During this study, John Danesh, F.Med.Sci., of the University of Cambridge, England, and colleagues estimated reductions in life expectancy associated with cardiometabolic multimorbidity. Age- and sex-adjusted mortality rates and hazard ratios (HR) were calculated using individual participant data from the Emerging Risk Factors Collaboration (689,300 participants; 91 cohorts; years of baseline surveys: 1960-2007; latest mortality follow-up: April 2013; 128,843 deaths). The hazard ratios from this study population were compared with those from the UK Biobank (499,808 participants; years of baseline surveys: 2006-2010; latest mortality follow-up: November 2013; 7,995 deaths).
Primary findings of the study include:
- Participants who had one condition had about twice the rate of death; two conditions about four times the rate of death and three conditions about eight times the rate of death. “Our results emphasise the importance of measures to prevent cardiovascular disease in people who already have diabetes, and, conversely, to avert diabetes in people who already have cardiovascular disease,” the authors write.
- Reductions in life expectancy associated with cardiometabolic multimorbidity are of similar magnitude to those previously noted for exposures of major concern to public health, such as lifelong smoking (10 years of reduced life expectancy) and infection with the human immunodeficiency virus (11 years of reduced life expectancy).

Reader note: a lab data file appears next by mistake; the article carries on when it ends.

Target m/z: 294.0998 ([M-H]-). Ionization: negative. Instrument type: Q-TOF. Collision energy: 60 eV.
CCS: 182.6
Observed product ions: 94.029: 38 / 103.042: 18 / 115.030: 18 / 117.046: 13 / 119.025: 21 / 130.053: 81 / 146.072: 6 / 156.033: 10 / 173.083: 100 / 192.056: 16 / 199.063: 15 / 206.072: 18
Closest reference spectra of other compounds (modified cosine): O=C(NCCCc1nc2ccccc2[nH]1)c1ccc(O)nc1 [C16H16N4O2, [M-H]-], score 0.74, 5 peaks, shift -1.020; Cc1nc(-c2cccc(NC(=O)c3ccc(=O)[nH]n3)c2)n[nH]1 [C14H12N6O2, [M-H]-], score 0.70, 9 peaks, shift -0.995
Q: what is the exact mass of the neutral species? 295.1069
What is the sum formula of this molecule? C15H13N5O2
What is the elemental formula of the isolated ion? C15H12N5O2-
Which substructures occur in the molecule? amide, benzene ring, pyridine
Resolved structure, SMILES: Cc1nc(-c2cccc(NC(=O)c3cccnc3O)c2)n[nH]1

- Modification by sex of associations between cardiometabolic multimorbidity and mortality were noted during the study. For men, the association between baseline cardiovascular disease and reduced survival was stronger than for women, while the association between baseline diabetes and reduced survival was stronger for women. Approximately 60 percent of the years of life lost from cardiometabolic multimorbidity can be attributed to cardiovascular deaths for men compared with only about 45 percent for women.